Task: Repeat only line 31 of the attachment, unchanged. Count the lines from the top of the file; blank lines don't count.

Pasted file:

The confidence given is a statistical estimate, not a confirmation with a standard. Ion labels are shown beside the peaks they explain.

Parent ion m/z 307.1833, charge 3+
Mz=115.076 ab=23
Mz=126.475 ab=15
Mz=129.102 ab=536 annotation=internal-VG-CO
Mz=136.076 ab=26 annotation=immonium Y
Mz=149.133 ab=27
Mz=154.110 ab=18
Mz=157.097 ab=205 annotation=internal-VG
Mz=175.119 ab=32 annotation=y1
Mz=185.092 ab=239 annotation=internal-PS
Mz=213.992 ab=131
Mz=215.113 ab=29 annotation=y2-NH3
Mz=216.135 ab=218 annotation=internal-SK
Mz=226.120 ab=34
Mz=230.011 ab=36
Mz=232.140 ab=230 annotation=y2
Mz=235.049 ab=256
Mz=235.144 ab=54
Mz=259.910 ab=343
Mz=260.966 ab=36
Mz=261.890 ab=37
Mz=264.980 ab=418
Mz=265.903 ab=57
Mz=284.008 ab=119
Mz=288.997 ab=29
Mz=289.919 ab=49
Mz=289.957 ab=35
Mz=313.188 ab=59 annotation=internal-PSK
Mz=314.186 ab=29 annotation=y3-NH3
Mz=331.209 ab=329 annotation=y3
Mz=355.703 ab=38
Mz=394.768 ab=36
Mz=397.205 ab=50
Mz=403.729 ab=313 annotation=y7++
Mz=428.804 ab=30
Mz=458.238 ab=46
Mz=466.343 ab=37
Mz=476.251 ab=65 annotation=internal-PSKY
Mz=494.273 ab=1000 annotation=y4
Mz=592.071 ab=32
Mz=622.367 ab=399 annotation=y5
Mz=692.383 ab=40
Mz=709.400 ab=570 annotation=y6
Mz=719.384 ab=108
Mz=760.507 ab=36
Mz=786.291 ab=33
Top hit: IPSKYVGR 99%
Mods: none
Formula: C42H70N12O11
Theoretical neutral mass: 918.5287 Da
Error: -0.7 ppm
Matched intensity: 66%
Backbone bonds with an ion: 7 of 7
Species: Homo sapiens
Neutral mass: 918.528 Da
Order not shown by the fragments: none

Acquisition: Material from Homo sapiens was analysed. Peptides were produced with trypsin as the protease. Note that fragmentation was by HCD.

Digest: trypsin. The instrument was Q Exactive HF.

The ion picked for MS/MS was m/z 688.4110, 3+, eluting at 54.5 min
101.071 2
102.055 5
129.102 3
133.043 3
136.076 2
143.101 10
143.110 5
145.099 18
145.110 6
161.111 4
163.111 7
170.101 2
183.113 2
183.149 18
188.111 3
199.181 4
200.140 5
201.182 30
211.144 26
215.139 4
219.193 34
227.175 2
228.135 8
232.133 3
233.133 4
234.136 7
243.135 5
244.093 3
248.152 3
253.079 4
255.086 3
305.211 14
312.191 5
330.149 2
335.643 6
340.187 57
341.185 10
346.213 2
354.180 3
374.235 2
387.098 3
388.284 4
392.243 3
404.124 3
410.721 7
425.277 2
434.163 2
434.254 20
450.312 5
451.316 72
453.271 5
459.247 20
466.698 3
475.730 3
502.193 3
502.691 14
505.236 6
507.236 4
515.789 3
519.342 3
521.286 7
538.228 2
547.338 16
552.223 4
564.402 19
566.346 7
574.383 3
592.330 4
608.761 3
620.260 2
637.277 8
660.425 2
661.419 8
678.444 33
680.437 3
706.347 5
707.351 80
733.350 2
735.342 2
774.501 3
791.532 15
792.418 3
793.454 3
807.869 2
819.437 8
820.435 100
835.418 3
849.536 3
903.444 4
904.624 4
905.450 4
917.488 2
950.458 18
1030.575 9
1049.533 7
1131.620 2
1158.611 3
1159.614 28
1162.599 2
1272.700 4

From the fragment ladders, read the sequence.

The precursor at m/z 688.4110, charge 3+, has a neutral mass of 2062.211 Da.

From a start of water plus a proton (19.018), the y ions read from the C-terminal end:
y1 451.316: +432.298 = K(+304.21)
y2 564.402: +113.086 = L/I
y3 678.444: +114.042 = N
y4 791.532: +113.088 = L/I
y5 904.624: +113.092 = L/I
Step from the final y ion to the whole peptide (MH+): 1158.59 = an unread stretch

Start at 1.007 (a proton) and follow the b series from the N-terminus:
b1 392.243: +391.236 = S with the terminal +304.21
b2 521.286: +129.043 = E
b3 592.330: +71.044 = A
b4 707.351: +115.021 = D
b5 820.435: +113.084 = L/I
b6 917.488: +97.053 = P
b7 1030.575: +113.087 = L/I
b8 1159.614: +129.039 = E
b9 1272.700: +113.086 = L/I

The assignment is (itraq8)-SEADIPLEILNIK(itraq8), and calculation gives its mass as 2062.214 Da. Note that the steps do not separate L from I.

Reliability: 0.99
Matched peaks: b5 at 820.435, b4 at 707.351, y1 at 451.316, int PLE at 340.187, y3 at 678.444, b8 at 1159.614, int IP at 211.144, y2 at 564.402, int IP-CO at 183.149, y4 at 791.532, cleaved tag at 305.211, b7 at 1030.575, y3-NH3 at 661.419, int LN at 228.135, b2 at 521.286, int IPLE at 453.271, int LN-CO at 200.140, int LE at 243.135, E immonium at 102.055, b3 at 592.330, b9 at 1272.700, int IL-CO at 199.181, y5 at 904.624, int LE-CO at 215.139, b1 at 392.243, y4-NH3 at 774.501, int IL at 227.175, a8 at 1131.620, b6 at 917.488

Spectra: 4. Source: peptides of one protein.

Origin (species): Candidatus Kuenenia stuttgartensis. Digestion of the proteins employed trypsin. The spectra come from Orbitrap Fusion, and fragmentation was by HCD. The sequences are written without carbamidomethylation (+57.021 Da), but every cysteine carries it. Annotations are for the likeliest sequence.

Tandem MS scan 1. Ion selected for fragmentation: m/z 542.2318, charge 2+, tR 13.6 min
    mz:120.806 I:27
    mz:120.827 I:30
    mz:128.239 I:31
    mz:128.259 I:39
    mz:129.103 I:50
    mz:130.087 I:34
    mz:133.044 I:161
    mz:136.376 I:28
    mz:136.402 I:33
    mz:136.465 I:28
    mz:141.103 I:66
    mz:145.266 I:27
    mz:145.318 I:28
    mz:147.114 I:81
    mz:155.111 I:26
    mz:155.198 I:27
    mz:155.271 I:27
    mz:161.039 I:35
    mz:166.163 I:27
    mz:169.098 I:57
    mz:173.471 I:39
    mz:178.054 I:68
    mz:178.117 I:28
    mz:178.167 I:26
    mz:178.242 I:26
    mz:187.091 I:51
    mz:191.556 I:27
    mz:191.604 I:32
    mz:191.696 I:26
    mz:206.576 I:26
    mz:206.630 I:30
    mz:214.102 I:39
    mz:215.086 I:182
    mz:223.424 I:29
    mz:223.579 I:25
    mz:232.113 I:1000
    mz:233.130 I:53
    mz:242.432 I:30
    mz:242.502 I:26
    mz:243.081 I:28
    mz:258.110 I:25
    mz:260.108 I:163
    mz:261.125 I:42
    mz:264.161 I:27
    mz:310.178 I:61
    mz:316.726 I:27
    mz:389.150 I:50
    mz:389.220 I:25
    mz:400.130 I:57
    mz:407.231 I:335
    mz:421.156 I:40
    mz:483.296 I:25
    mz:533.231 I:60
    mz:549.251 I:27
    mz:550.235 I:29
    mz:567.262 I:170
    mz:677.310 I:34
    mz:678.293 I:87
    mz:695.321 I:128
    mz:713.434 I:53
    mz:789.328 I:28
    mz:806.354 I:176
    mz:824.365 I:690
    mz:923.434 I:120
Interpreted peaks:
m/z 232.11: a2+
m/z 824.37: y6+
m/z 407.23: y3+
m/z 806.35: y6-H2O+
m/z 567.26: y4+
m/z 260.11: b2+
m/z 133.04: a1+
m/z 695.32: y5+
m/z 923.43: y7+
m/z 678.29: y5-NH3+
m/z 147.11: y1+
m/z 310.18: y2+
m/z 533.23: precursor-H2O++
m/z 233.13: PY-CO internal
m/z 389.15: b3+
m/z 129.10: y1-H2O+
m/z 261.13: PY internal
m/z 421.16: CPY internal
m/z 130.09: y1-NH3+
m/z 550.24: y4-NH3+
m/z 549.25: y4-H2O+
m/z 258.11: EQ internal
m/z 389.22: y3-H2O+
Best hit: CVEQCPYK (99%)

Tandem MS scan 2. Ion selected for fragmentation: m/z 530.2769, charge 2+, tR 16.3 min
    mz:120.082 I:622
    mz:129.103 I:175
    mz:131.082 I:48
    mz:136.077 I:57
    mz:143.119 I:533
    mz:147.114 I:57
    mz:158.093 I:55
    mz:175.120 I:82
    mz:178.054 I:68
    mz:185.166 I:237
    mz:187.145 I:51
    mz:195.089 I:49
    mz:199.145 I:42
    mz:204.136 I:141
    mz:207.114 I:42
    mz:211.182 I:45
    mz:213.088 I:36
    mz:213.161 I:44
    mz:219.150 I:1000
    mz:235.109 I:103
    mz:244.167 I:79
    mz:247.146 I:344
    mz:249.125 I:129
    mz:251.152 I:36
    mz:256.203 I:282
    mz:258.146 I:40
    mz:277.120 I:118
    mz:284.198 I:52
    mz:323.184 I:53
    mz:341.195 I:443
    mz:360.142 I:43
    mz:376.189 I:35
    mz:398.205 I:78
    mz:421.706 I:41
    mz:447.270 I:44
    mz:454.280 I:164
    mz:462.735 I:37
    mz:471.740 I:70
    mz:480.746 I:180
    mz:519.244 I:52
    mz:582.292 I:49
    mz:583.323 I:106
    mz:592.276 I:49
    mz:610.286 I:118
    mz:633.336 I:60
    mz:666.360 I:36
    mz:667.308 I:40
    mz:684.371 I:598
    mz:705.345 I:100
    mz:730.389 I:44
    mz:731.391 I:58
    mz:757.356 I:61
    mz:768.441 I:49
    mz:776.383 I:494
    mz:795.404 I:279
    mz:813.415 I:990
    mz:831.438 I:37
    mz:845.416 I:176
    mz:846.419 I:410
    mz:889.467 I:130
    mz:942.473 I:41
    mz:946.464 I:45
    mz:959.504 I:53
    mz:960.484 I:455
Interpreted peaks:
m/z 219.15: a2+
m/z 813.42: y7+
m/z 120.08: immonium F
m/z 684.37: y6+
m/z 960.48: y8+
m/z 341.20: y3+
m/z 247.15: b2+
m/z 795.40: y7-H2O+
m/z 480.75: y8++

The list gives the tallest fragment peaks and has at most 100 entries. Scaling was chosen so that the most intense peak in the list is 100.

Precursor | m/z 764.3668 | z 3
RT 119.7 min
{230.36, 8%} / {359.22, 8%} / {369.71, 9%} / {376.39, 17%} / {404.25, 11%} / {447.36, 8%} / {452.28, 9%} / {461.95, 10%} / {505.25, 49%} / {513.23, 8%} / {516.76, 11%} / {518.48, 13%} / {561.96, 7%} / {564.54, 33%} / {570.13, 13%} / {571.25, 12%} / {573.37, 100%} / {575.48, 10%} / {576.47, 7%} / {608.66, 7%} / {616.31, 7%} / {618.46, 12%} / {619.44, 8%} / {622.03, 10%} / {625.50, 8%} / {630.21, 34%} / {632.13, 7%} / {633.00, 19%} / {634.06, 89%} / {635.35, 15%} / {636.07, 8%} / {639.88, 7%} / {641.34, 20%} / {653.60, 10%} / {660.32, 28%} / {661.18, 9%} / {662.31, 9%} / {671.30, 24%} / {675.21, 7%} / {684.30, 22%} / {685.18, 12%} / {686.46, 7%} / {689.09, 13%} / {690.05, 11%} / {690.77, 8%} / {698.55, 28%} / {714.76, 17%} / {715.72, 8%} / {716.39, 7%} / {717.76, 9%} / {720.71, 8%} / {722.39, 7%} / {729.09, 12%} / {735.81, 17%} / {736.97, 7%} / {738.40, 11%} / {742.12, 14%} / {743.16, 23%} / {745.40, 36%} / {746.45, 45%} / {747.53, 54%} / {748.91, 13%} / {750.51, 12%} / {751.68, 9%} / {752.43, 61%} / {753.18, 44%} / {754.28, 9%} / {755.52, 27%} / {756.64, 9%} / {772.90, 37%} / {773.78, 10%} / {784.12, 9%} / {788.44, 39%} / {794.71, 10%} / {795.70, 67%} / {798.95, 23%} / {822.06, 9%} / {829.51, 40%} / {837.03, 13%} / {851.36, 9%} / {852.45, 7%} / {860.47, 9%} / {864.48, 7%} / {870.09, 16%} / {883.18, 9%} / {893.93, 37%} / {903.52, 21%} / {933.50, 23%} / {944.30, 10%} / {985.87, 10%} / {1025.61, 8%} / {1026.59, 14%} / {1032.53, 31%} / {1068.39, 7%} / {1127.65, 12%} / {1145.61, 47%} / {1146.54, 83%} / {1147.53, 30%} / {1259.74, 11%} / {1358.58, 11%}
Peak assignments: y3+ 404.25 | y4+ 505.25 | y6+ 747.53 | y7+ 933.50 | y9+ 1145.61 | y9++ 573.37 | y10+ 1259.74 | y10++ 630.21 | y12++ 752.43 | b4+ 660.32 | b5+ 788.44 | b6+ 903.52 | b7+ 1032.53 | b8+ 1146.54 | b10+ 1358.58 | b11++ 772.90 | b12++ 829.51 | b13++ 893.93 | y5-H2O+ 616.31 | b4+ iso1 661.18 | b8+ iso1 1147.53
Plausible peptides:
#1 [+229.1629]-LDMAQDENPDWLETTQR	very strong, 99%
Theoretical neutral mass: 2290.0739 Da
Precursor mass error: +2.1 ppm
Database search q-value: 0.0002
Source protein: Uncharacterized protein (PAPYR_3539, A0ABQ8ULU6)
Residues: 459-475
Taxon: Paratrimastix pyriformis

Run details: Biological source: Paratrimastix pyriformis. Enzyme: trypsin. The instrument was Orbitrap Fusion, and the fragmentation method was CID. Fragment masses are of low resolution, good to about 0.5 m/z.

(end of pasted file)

Mz=331.209 ab=329 annotation=y3